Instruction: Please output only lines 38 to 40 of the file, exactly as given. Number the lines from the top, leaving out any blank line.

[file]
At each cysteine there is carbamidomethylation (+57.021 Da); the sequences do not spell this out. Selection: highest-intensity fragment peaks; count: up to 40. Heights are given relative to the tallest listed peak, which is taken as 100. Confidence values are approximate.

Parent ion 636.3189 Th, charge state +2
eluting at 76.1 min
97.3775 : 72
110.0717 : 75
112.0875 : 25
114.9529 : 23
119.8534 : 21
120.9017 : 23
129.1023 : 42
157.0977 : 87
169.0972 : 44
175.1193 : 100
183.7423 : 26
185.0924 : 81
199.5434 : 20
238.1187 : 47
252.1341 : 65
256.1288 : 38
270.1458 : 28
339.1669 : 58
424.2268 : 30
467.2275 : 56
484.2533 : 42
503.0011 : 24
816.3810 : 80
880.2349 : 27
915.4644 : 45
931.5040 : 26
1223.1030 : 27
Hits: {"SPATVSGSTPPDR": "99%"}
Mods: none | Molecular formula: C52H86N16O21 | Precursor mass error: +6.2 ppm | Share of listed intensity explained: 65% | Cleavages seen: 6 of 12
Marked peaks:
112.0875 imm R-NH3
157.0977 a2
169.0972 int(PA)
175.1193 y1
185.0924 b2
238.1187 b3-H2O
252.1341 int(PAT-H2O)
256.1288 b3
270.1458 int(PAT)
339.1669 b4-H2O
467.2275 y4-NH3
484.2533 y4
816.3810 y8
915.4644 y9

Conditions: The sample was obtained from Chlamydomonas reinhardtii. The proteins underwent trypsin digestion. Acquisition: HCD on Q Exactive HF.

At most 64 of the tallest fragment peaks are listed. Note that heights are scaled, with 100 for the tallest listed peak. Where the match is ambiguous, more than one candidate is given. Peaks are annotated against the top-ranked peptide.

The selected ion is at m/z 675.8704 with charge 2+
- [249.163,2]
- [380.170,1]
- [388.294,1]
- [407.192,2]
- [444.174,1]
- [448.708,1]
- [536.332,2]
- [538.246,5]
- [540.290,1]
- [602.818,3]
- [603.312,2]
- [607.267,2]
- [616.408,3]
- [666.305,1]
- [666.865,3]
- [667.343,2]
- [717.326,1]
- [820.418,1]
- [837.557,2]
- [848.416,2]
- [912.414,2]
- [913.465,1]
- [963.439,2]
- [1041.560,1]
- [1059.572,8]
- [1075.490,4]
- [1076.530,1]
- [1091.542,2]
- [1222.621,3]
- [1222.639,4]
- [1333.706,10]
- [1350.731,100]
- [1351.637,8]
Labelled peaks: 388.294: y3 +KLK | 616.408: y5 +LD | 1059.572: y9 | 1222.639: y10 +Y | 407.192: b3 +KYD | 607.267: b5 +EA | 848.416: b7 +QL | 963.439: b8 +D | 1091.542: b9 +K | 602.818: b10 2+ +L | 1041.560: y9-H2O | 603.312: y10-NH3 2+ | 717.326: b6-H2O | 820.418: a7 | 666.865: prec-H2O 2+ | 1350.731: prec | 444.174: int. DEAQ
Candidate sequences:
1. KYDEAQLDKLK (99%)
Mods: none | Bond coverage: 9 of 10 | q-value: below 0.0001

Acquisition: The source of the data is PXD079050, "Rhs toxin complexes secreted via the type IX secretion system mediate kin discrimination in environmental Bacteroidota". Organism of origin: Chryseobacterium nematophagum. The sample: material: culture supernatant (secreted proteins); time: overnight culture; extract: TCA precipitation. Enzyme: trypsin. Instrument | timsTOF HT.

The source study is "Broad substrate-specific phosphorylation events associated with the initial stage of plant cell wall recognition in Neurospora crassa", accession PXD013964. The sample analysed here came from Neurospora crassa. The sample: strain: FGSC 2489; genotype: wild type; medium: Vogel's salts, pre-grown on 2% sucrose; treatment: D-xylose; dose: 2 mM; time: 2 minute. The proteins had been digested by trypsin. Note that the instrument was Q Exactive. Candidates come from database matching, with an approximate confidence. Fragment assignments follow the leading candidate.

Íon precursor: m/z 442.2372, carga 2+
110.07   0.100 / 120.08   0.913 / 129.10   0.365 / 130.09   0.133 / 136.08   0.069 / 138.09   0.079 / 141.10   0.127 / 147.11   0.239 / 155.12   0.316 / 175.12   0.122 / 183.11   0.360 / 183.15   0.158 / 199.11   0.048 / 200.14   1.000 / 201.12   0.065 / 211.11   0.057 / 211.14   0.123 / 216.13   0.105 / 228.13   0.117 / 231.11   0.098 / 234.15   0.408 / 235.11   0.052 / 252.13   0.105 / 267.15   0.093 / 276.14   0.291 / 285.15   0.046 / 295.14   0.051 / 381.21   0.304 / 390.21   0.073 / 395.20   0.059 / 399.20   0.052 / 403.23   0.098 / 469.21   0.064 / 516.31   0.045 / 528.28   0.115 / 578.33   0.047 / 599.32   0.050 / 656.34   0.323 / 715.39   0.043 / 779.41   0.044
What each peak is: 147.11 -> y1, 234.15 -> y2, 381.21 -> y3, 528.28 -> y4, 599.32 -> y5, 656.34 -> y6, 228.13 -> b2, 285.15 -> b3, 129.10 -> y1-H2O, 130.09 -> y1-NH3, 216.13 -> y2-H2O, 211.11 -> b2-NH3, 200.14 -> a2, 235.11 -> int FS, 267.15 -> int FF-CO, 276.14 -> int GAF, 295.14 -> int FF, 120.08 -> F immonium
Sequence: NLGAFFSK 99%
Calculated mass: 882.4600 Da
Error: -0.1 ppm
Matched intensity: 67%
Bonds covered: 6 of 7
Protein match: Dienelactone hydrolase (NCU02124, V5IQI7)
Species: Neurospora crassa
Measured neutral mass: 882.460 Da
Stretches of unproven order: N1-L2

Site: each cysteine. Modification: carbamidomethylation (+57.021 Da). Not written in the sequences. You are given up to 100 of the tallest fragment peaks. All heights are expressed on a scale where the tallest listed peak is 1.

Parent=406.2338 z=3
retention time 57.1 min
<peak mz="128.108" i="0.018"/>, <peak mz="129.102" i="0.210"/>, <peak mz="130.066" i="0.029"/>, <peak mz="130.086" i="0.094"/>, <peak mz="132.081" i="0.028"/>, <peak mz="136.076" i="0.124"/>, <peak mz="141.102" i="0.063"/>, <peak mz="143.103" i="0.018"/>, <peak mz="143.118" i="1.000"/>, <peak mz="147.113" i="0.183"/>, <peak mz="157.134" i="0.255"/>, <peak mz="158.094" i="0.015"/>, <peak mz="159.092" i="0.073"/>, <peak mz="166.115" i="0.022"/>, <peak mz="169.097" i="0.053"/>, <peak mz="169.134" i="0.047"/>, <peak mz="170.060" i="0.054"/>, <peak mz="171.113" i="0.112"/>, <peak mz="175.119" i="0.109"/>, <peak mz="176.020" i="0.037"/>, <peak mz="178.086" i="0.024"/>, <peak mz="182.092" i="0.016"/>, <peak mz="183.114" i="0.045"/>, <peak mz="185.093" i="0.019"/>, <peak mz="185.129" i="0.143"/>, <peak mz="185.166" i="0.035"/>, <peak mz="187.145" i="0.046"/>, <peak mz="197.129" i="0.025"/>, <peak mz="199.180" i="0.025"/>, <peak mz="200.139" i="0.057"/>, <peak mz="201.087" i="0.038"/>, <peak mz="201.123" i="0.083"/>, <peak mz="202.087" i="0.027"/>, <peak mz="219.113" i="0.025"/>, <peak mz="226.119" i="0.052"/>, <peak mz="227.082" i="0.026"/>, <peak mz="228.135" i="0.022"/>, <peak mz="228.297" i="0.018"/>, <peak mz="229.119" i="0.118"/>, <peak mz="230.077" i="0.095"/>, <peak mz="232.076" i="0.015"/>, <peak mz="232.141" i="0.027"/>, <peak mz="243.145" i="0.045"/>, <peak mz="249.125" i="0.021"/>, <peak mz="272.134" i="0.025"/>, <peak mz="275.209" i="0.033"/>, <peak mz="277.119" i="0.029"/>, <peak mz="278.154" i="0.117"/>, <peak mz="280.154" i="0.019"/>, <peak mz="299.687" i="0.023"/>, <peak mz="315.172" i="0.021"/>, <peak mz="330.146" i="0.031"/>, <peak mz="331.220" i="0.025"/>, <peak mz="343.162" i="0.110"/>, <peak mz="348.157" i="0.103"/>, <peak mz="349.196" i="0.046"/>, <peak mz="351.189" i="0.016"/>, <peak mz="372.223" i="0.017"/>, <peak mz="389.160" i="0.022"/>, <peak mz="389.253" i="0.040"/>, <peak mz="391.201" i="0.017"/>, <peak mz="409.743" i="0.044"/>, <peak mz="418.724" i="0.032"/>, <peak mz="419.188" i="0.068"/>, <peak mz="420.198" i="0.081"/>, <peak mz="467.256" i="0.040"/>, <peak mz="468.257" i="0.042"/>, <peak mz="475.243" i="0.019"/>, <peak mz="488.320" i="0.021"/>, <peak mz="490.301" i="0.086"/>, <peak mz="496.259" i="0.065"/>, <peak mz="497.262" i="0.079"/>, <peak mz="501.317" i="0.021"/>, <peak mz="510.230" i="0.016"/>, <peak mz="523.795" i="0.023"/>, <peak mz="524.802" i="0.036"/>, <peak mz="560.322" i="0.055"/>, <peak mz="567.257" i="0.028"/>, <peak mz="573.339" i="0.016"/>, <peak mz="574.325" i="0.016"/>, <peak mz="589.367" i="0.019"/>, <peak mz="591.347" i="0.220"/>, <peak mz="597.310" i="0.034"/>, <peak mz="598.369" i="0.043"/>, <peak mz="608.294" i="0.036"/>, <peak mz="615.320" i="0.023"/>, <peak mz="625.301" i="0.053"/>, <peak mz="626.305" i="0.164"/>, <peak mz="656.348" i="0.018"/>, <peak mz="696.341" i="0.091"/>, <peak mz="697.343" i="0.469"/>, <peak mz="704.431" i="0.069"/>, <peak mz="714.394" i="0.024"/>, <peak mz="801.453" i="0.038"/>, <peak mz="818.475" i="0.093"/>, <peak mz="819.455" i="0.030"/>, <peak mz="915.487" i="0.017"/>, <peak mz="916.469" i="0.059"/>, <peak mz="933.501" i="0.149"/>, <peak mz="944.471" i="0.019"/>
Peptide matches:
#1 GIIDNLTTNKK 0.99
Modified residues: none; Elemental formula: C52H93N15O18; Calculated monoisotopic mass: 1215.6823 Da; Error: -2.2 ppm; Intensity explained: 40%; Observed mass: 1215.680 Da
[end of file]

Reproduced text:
185.0924 b2
238.1187 b3-H2O
252.1341 int(PAT-H2O)